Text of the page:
Furbearer Trapping: An Important Sporting Pursuit and Wildlife Management Tool

Contact: Joe Bachar, New England States Coordinator

  • Several trapping seasons began across the northeast over the past few weeks and several others will be opening soon.
    • General trapping in Maine began on October 30 statewide.
    • Mink, muskrat, and weasel season began on November 1 in New Hampshire.
    • Most trapping seasons started on October 22 in Vermont.
    • Several seasons open throughout the fall across New York.
  • Trapping occupies both unique historical and contemporary roles among our outdoor sporting heritages and is a crucial tool for state agencies to track and manage wildlife populations.
  • Efforts to restrict trapping are often misguided, emotionally driven arguments that conflict with science-backed strategies of wildlife management.
  • The Congressional Sportsmen’s Foundation works alongside dedicated partner organizations, such as the National Trappers Association and Fur Takers of America, to protect and advance our nation’s trapping heritage.

Why It Matters: Trapping is unique in that it is used in many facets of wildlife management, from population control to human-wildlife conflict resolution, to data collection. Modern restraining traps have been particularly critical in conservation efforts by allowing state agencies to capture and relocate endangered species. The regulations developed by state agencies for trapping and the various methods involved are some of the most extensive and complex pertaining to wildlife harvest. Common trap designs have been field tested on their target species and must adhere to the approved humane standards for that species. Across the nation, the Congressional Sportsmen’s Foundation has fought ardently to maintain and protect this vital practice, and it will continue to do so in perpetuity.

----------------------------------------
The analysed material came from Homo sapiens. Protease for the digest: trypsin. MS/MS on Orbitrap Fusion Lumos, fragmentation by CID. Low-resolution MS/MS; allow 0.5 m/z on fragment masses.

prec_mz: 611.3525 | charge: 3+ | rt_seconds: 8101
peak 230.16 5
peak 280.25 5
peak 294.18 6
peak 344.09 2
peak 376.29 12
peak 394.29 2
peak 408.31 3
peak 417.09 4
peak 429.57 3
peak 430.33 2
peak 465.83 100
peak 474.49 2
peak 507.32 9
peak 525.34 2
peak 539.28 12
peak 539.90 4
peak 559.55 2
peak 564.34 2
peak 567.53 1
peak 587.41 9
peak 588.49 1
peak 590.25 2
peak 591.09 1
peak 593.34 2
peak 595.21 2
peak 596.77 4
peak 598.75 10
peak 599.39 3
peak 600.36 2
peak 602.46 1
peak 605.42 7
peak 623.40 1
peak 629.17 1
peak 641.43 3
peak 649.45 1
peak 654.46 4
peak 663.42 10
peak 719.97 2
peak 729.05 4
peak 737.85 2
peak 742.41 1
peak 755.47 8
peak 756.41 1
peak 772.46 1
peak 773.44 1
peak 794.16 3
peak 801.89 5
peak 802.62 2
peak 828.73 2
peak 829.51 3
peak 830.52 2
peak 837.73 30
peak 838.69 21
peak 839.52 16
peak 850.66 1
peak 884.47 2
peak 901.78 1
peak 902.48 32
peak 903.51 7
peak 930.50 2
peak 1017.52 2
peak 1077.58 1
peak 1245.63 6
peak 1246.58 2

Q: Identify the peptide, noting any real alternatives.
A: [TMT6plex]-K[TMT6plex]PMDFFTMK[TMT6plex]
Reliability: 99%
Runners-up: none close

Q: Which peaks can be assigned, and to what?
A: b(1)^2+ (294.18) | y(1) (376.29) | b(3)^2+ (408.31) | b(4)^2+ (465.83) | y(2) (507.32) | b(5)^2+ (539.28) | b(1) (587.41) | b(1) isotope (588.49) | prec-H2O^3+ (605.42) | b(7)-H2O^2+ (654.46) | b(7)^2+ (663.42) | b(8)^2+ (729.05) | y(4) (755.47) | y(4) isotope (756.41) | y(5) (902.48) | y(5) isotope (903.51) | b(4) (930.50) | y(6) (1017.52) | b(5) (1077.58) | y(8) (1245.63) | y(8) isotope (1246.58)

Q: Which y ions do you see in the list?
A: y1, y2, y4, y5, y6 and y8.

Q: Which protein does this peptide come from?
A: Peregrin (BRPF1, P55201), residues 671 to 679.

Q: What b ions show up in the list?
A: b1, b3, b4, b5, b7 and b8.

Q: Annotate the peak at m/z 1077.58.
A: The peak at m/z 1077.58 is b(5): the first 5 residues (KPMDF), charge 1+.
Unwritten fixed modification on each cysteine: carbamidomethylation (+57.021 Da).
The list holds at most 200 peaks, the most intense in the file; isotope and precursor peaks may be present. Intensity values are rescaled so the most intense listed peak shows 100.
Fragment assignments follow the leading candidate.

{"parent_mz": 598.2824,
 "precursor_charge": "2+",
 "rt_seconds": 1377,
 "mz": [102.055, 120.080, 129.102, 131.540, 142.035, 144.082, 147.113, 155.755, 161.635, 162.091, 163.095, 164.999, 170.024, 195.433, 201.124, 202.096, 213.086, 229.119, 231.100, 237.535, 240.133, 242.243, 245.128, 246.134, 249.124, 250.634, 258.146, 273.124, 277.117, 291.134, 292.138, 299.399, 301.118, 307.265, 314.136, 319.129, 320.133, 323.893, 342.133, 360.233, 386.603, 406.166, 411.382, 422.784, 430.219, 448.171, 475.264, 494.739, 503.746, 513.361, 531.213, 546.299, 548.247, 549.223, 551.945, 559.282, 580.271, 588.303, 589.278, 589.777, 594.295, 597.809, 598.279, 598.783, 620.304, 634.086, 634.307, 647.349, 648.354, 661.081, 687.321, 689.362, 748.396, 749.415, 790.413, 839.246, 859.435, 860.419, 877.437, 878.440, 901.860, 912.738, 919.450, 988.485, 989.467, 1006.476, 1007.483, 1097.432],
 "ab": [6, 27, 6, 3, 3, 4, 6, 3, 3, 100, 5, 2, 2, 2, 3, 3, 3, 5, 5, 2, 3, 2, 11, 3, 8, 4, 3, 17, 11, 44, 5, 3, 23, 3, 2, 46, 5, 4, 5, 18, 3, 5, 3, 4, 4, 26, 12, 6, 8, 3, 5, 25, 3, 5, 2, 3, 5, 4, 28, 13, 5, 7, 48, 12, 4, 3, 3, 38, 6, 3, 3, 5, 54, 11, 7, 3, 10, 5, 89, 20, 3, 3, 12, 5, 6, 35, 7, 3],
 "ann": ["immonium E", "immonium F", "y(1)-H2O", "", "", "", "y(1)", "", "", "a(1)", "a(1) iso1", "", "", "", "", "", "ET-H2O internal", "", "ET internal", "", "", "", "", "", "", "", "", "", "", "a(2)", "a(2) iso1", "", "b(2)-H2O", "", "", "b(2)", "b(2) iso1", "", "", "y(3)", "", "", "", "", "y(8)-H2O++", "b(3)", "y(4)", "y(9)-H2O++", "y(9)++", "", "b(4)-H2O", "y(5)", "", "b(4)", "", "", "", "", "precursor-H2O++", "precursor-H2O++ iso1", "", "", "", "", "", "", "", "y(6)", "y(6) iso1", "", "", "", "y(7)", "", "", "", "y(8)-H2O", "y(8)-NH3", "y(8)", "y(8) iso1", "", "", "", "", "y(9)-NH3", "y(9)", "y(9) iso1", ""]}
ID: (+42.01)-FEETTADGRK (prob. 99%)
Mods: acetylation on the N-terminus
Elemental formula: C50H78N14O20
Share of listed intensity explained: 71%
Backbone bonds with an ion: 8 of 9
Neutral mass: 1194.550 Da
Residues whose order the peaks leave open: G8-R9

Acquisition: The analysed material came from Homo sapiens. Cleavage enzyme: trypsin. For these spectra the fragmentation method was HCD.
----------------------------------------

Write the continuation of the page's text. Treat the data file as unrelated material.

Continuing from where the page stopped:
The Congressional Sportsmen’s Foundation (CSF) maintains the mission of working with Congress, governors, and state legislatures to protect and advance hunting, angling, recreational shooting, trapping. That fourth element – trapping – is just as crucial as the rest. Historically, this pursuit was widespread, as many sportsmen and women relied on it for sustenance or a source of income. In modern times, trapping remains an essential wildlife management tool and is a preferred method of take for many sportsmen and women.

Each year, policy efforts arise to restrict and/or outright ban the practice of trapping based on the misbelief that it is unethical or cruel. Contrarily, the United States is one of 19 countries that has agreed to the trapping standards set by the International Organization for Standardization. These standards were developed by groups of biologists, trappers, animal welfare representatives, and the general public. Extensive research on restraining traps has been conducted through annual appropriations from Congress to the Association of Fish and Wildlife Agencies, resulting in the development of Best Management Practices (BMPs) in 1996. All common trap designs have been field tested against BMPs for each species.

Additionally, trapping is one of the most important tools for wildlife management through invasive species control, endangered species relocating, and general research purposes. Without trapping, state agencies would be less able to effectively manage the wildlife populations within their state, which would ultimately have cascading effects on entire ecosystems.

CSF will continue to work alongside state and regional trapping organizations across the nation to maintain trapping as an available wildlife management tool and a time-honored outdoor sporting tradition.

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Studies conducted at both the state and federal level have found that the number of hunters and trappers have been on a generally declining trend over the past several decades. To increase recruitment, retention, and reactivation (R3) of hunters and trappers, which initiative do you think would have the greatest impact?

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